But opponents of the reform believe that restricting the reasonableness doctrine will bring Israel closer to the brink of constitutional chaos. They believe the reforms will weaken Israel’s democratic nature, the court and ultimately, the State of Israel.
According to Moran Kandelshtein from the Center for Democratic Values and Institutions at the Israel Democracy Institute, the proposed amendments will strengthen the power of the government and weaken the power of the gatekeepers, while undermining the principle of checks and balances.
She told JNS that if the amendment is passed, “The court will not be able to disqualify inappropriate appointments (for example ministers with a criminal record), to annul decisions regarding the removal of gatekeepers (for example, the attorney general), nor will it be able to interfere in the decisions of caretaker governments to act contrary to the duty of restraint imposed by a court ruling.”
At the same time, she told JNS, “The [court has] refrained from determining whether, if such an amendment were to pass, it would be able to disqualify it. That is, [court] separated the question of the limits of the constituent authority of the Knesset from the question of the court’s ability to enforce it.”
The main argument against the proposed amendment, according to Kandelshtein, “is that it severely violates the principles of checks and balances and the rule of law, which are basic characteristics of a democratic state.”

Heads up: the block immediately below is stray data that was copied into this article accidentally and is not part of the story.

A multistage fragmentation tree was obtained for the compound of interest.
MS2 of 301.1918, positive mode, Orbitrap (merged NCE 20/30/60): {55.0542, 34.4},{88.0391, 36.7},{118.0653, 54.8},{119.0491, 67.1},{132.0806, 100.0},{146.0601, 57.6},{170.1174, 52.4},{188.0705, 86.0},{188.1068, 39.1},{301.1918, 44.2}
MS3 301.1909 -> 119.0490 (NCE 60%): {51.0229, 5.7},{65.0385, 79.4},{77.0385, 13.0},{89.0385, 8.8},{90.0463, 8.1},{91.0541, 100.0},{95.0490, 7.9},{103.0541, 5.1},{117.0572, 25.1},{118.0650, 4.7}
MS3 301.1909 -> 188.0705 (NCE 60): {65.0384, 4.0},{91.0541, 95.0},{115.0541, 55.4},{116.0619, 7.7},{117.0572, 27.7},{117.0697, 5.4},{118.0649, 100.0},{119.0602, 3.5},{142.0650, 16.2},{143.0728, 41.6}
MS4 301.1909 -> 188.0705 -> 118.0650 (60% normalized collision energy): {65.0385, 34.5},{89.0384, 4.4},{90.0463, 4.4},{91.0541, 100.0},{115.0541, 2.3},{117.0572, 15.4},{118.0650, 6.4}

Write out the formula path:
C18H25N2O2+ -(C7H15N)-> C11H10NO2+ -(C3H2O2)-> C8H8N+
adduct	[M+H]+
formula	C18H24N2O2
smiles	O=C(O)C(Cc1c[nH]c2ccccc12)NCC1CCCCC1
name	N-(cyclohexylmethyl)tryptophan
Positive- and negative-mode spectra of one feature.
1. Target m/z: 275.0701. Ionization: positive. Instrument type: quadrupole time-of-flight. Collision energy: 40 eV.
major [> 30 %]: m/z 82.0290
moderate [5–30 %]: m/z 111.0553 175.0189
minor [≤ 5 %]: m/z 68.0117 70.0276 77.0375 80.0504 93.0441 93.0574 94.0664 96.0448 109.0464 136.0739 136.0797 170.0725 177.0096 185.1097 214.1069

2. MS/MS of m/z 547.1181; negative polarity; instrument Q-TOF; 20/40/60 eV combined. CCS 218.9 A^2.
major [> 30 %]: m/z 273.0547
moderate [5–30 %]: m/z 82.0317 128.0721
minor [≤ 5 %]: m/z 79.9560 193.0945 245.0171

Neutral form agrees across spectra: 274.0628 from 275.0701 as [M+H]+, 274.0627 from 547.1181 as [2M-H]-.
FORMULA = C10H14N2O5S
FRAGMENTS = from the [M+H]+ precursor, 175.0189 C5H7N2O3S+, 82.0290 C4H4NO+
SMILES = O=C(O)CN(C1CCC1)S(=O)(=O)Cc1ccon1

Therefore, she said, “The question is whether this amendment will be perceived as severe enough by the court to annul it, in a precedent manner. It must be assumed that if other parts of the reform are promoted immediately afterward, the court may examine the amendment from a broad perspective, given the ‘cumulative effect’ that all the amendments have on the system of checks and balances in Israel.”
Agreeing with Kandelshtein, Ori Aharonson, a senior lecturer at Bar Ilan University’s faculty of law department, told JNS, “There is no broad agreement or principled discussion of what would be the proper arrangement when it comes to reasonableness.”
The concern, he said, “is more about the context and the broader project beyond this specific piece of legislation,” and if the reasonableness amendment passes, “this will be a signal to the coalition that this is possible and they can keep going.”
But professor Bell discounted these concerns, focusing instead on the court’s “excessive judicial activism” and the “reasonableness” doctrine itself.
“Other countries in the world have doctrines with similar names, but dissimilar substance,” he told JNS. For instance, he pointed to the United Kingdom, which employs a “reasonableness” review under a case called Wednesbury, “which the court uses to strike down administrative decisions that are irrational, absurd, or arbitrary.”
Similarly, he said, “U.S. courts strike down arbitrary and capricious decisions.” However, he continued, “These doctrines have nothing to do with the Israeli reasonableness doctrine.”
The application of the reasonableness doctrine outside of bureaucratic decisions, to core political decisions and the actions of elected officials is, according to Bell, “unique in the Western world and makes the Israeli court more powerful and political than any counterpart anywhere in the democratic world.”
The Supreme Court, Bell noted, “has used this invented power to fire ministers, overturn election results, second-guess military strategy and tactics, raise taxes and take any number of other steps that would be unthinkable in other democratic states.”
Worse yet, he said, “Reasonableness review has led the attorney general and legal advisers (whom the Barak court turned into legal supervisors with powers limited only by the court itself) to arbitrarily block appointments, budgets, regulations and military operations, and even to fabricate meritless criminal charges.”
In Bell’s opinion, there is no need for reasonableness review at all.